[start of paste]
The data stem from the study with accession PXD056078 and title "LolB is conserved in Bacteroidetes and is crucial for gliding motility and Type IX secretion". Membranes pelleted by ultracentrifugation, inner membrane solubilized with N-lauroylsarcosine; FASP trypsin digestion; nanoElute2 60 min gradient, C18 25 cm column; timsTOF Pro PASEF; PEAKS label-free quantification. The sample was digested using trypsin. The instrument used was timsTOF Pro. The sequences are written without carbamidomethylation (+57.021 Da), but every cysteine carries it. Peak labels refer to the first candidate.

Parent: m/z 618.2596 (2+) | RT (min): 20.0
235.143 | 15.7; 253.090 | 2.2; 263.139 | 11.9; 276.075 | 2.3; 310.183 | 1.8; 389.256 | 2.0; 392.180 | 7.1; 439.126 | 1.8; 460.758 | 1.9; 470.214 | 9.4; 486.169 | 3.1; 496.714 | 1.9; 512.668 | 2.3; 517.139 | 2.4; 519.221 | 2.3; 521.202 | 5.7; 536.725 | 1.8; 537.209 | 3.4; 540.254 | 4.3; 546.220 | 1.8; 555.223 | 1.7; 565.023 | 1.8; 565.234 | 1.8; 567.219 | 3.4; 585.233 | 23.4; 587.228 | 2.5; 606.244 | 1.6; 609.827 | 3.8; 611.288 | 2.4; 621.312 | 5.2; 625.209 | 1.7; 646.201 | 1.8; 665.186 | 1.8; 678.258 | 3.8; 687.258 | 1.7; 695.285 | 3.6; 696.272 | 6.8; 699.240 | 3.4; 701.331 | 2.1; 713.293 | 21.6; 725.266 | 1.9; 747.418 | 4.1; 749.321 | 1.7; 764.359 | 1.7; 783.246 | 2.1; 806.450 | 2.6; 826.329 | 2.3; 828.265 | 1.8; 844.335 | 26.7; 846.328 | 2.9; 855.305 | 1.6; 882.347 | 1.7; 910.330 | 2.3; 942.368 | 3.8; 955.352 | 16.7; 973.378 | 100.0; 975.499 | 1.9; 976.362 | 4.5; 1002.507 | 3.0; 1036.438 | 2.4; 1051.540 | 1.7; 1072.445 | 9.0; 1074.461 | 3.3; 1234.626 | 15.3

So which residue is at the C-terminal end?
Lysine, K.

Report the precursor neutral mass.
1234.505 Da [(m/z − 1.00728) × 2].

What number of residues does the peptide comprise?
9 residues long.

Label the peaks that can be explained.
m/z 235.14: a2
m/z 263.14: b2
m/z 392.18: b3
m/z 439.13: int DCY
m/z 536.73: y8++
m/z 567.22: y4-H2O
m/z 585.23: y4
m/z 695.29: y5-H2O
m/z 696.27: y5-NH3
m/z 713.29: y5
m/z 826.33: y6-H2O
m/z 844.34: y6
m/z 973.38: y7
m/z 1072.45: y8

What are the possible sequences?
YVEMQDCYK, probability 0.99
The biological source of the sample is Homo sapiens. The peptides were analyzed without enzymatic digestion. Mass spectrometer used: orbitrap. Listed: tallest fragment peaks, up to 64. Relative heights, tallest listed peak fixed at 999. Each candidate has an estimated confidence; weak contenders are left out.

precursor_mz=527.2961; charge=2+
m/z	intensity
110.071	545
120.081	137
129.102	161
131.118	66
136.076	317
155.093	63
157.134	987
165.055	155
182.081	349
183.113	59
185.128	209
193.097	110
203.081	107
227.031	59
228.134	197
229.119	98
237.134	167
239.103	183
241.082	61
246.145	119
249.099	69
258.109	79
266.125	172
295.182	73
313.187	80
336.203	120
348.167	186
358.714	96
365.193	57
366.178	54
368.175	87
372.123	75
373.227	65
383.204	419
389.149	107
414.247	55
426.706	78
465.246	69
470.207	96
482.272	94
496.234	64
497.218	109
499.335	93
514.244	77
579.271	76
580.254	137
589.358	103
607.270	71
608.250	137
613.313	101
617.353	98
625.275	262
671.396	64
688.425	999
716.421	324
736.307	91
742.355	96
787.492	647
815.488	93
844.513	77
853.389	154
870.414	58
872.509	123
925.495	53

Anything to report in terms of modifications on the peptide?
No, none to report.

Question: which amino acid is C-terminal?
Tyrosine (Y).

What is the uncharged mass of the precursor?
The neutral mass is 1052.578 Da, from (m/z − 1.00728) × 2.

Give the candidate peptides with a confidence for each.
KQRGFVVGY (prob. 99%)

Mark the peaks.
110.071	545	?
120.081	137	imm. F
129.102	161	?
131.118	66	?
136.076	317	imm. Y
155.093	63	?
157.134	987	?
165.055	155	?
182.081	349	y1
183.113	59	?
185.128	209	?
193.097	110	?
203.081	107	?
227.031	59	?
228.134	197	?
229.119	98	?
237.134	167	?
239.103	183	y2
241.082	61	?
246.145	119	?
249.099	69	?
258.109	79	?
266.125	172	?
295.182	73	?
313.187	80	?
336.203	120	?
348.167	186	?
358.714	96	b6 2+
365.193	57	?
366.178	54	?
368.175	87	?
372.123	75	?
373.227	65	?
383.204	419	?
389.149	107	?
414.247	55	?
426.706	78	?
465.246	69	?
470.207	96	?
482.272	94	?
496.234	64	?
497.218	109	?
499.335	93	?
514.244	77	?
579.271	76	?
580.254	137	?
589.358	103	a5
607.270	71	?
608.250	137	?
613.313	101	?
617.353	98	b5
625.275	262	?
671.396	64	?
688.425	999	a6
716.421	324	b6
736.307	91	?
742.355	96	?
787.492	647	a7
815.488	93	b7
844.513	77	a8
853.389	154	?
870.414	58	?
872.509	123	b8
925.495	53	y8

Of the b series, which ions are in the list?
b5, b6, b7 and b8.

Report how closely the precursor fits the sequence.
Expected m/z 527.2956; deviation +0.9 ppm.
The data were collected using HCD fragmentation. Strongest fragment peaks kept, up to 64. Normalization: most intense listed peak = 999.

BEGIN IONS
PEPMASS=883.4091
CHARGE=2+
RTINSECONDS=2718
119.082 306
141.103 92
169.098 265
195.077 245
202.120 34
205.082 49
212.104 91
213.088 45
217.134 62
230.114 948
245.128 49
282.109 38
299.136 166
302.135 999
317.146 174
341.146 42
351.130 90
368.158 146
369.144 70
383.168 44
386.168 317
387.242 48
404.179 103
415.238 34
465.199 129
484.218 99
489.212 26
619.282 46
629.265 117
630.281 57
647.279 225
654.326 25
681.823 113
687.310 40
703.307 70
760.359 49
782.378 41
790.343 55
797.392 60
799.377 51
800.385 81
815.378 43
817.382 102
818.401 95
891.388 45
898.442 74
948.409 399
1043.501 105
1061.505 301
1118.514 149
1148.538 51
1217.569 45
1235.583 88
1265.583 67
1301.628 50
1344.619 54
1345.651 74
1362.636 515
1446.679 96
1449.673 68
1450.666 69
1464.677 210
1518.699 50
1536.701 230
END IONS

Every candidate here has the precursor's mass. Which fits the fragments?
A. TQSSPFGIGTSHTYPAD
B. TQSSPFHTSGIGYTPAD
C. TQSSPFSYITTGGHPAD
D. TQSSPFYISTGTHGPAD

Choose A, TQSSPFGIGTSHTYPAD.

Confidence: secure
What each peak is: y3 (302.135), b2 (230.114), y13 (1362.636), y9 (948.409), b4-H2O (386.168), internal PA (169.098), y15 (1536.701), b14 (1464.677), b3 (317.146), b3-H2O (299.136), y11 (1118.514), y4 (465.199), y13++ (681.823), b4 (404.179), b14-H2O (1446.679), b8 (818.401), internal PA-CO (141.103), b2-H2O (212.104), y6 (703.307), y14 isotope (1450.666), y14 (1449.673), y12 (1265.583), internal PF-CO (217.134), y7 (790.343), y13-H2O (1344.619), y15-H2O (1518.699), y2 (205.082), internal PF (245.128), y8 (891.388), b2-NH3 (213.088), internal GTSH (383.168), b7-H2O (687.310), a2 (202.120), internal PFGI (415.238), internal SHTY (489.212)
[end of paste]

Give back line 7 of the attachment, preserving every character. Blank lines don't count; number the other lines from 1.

1234.505 Da [(m/z − 1.00728) × 2].